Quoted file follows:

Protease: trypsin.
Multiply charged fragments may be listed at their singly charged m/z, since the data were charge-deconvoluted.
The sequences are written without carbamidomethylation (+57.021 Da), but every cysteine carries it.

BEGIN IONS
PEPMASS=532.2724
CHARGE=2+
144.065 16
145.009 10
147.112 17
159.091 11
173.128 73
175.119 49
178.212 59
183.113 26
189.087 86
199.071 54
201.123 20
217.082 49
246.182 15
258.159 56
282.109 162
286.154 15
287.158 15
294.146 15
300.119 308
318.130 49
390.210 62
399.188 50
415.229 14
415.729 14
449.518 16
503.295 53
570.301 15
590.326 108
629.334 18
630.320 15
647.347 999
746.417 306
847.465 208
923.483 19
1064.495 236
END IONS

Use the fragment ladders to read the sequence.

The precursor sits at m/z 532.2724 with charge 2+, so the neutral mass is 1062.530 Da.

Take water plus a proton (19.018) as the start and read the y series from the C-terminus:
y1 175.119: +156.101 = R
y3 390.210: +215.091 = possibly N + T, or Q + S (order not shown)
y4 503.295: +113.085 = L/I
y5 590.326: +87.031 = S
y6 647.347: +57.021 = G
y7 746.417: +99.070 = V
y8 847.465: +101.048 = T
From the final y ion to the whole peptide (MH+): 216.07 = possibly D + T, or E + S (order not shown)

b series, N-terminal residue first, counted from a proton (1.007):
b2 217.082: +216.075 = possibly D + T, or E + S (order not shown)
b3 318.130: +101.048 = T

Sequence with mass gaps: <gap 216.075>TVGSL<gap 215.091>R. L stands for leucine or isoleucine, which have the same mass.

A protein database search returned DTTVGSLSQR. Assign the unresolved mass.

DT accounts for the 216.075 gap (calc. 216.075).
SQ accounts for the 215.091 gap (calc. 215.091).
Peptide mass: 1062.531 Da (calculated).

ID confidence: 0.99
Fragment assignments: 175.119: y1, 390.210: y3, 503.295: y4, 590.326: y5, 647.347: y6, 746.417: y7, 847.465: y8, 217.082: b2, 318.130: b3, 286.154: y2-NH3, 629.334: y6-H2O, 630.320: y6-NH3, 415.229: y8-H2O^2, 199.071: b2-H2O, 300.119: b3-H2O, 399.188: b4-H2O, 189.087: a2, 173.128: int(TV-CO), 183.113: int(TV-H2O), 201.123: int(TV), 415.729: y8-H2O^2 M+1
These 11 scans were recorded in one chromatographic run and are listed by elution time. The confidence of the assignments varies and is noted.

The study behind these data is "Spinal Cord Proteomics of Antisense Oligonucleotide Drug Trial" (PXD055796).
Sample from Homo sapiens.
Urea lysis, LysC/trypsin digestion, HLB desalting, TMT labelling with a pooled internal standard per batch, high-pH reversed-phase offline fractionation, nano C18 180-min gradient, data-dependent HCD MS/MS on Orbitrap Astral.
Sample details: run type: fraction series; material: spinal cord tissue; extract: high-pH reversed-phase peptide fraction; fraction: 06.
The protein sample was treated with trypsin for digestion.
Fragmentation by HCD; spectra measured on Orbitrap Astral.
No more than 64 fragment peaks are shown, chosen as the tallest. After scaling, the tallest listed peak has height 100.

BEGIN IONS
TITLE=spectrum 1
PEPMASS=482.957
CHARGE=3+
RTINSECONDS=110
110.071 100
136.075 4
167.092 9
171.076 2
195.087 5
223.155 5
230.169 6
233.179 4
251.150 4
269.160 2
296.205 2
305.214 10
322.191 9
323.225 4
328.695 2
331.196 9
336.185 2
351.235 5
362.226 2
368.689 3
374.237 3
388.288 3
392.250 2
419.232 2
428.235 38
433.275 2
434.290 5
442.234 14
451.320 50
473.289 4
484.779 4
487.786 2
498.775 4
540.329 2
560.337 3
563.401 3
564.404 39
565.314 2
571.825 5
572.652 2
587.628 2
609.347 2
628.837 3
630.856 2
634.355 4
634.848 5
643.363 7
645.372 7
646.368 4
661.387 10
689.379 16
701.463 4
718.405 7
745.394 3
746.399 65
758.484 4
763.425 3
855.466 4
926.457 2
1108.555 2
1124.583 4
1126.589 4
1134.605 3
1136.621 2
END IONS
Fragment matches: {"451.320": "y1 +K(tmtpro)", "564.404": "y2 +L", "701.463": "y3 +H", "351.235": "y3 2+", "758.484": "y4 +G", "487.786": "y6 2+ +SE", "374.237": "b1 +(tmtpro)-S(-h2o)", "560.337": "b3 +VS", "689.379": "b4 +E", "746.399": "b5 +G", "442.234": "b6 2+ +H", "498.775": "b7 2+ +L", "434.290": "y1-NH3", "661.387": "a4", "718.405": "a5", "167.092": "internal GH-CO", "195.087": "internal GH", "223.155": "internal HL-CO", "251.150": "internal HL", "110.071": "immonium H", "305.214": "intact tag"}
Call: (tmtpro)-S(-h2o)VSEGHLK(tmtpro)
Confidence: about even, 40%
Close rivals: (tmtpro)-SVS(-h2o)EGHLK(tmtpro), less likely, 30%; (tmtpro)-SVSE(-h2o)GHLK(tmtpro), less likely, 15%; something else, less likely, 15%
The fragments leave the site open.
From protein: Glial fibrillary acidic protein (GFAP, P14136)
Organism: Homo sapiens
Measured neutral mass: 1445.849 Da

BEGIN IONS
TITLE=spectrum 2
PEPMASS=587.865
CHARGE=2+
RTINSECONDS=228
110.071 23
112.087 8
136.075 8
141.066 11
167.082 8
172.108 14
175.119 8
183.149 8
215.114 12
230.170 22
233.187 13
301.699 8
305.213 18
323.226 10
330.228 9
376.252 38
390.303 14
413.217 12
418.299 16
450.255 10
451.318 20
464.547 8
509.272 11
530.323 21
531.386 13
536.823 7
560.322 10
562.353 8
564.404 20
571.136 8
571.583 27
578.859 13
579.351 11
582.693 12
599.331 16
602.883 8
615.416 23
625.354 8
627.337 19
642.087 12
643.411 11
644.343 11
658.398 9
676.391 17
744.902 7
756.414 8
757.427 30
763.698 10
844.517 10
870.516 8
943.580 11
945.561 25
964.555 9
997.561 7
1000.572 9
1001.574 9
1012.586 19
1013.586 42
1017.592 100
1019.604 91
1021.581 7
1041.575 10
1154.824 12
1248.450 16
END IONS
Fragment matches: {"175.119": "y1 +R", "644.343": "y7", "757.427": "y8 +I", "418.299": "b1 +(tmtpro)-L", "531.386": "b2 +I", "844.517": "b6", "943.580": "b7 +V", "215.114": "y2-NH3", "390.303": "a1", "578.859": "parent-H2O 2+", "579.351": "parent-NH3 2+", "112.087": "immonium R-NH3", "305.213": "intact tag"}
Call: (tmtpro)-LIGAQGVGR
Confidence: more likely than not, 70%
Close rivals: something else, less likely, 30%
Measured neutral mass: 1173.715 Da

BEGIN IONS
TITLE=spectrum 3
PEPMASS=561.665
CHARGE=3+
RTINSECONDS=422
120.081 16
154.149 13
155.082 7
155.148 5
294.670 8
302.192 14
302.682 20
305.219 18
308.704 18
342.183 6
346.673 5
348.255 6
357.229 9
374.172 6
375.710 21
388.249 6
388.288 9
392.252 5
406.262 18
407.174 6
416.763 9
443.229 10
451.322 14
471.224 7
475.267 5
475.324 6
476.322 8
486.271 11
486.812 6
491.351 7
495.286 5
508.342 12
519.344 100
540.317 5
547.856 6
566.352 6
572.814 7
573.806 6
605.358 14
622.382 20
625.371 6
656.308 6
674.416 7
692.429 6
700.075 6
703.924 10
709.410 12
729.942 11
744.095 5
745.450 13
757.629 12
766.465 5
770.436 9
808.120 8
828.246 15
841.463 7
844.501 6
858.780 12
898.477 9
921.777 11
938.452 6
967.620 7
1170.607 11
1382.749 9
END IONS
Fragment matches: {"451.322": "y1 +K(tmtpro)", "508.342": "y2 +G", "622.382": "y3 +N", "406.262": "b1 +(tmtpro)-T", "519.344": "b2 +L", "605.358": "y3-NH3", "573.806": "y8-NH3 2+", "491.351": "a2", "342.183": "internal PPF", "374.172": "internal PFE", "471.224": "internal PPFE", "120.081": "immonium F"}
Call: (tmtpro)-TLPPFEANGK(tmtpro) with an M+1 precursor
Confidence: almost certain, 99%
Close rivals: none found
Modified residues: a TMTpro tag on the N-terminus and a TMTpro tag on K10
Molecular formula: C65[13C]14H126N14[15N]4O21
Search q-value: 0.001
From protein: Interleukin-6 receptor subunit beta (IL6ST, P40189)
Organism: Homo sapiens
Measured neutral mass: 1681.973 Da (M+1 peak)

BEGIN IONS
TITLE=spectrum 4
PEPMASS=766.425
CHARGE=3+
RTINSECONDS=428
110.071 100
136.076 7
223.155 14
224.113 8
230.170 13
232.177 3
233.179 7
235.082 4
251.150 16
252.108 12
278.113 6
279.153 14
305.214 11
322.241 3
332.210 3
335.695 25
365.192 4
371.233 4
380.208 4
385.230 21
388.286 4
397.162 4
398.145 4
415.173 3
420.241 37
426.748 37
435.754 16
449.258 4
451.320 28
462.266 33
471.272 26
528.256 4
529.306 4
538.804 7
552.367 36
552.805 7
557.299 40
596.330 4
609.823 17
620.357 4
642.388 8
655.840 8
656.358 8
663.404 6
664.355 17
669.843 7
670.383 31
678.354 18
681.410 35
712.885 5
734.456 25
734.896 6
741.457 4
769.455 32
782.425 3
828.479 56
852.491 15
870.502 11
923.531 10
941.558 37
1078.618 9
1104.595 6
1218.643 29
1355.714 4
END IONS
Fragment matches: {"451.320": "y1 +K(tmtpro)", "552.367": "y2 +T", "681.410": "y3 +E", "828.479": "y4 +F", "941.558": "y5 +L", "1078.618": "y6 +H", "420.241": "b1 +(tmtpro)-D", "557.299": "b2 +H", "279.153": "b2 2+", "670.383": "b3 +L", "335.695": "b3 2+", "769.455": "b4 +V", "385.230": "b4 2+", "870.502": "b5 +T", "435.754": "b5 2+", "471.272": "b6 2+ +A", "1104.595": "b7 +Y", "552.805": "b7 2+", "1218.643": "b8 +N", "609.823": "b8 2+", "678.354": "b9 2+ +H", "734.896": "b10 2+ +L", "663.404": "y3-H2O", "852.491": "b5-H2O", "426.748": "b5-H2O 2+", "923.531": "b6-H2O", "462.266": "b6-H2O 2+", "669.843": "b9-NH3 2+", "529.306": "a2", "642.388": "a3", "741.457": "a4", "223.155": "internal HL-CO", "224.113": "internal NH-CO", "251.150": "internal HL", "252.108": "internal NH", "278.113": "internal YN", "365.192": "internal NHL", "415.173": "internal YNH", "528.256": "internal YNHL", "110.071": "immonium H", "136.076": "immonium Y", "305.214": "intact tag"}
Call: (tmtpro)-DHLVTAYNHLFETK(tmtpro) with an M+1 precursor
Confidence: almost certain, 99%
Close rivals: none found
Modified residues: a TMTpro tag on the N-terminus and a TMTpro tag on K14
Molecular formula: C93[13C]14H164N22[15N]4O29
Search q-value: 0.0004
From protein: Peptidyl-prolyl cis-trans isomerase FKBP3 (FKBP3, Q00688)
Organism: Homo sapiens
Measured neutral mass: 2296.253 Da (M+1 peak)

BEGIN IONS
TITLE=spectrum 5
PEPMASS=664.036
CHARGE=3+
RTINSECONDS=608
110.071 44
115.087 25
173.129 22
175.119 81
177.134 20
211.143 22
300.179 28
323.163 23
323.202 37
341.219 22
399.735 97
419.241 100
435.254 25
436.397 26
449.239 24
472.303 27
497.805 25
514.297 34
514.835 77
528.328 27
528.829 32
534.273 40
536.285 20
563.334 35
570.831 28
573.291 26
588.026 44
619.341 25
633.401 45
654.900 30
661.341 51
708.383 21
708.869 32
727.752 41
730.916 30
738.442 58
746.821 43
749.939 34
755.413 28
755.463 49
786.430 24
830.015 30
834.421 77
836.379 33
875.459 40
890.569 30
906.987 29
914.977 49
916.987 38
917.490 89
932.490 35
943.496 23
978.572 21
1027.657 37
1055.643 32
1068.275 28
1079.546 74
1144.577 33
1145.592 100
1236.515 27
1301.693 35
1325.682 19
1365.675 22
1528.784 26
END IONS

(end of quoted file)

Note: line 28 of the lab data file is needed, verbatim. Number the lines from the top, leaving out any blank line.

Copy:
399.188 50